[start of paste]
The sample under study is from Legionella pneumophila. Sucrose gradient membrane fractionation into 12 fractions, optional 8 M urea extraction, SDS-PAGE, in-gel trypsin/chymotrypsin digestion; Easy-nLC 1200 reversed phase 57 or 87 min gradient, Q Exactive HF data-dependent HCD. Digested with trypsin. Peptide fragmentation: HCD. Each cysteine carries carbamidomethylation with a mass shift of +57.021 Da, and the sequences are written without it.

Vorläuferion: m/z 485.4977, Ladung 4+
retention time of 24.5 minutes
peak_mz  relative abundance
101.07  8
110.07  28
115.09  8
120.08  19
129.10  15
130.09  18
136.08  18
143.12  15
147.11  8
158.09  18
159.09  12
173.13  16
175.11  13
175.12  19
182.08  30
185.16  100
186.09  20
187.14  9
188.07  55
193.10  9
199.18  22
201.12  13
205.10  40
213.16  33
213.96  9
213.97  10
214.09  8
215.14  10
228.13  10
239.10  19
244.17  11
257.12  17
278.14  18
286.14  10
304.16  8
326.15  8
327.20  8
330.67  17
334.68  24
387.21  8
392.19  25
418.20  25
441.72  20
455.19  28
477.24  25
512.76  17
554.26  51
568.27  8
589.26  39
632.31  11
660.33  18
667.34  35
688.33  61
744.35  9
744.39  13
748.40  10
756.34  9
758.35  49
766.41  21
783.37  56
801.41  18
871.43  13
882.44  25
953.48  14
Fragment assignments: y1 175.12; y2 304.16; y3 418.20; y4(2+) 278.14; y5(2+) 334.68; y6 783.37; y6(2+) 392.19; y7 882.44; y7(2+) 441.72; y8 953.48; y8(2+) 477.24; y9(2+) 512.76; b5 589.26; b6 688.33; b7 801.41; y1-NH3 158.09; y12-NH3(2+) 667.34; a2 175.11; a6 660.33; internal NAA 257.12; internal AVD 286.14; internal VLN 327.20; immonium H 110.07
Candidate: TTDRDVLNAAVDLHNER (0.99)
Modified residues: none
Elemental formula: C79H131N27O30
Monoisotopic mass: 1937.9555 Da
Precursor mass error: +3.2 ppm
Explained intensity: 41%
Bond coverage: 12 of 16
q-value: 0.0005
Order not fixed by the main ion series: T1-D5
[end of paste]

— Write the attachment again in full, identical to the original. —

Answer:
The sample under study is from Legionella pneumophila. Sucrose gradient membrane fractionation into 12 fractions, optional 8 M urea extraction, SDS-PAGE, in-gel trypsin/chymotrypsin digestion; Easy-nLC 1200 reversed phase 57 or 87 min gradient, Q Exactive HF data-dependent HCD. Digested with trypsin. Peptide fragmentation: HCD. Each cysteine carries carbamidomethylation with a mass shift of +57.021 Da, and the sequences are written without it.

Vorläuferion: m/z 485.4977, Ladung 4+
retention time of 24.5 minutes
peak_mz  relative abundance
101.07  8
110.07  28
115.09  8
120.08  19
129.10  15
130.09  18
136.08  18
143.12  15
147.11  8
158.09  18
159.09  12
173.13  16
175.11  13
175.12  19
182.08  30
185.16  100
186.09  20
187.14  9
188.07  55
193.10  9
199.18  22
201.12  13
205.10  40
213.16  33
213.96  9
213.97  10
214.09  8
215.14  10
228.13  10
239.10  19
244.17  11
257.12  17
278.14  18
286.14  10
304.16  8
326.15  8
327.20  8
330.67  17
334.68  24
387.21  8
392.19  25
418.20  25
441.72  20
455.19  28
477.24  25
512.76  17
554.26  51
568.27  8
589.26  39
632.31  11
660.33  18
667.34  35
688.33  61
744.35  9
744.39  13
748.40  10
756.34  9
758.35  49
766.41  21
783.37  56
801.41  18
871.43  13
882.44  25
953.48  14
Fragment assignments: y1 175.12; y2 304.16; y3 418.20; y4(2+) 278.14; y5(2+) 334.68; y6 783.37; y6(2+) 392.19; y7 882.44; y7(2+) 441.72; y8 953.48; y8(2+) 477.24; y9(2+) 512.76; b5 589.26; b6 688.33; b7 801.41; y1-NH3 158.09; y12-NH3(2+) 667.34; a2 175.11; a6 660.33; internal NAA 257.12; internal AVD 286.14; internal VLN 327.20; immonium H 110.07
Candidate: TTDRDVLNAAVDLHNER (0.99)
Modified residues: none
Elemental formula: C79H131N27O30
Monoisotopic mass: 1937.9555 Da
Precursor mass error: +3.2 ppm
Explained intensity: 41%
Bond coverage: 12 of 16
q-value: 0.0005
Order not fixed by the main ion series: T1-D5